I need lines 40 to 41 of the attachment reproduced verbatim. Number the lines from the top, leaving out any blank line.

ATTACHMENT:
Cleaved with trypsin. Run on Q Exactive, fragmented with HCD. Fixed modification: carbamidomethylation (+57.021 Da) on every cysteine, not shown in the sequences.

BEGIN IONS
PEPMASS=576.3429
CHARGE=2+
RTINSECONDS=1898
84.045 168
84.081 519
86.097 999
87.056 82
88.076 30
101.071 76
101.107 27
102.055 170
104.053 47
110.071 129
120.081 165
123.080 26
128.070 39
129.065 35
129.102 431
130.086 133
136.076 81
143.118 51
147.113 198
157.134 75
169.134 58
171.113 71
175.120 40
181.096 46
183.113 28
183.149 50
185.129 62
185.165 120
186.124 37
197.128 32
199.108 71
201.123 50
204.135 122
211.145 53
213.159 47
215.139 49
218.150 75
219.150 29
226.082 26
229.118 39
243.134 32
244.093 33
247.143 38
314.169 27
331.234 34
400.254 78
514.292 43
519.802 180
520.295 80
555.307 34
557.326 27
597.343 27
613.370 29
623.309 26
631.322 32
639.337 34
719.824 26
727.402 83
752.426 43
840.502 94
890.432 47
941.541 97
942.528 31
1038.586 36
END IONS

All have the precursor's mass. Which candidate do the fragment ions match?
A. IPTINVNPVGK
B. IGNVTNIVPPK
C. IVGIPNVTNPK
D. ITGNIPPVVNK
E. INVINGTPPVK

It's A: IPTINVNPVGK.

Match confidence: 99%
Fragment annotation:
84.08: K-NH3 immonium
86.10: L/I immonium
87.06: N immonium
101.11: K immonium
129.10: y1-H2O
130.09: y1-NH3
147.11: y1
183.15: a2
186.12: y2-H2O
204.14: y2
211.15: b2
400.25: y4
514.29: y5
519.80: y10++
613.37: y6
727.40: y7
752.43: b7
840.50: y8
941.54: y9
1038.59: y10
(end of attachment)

213.159 47
215.139 49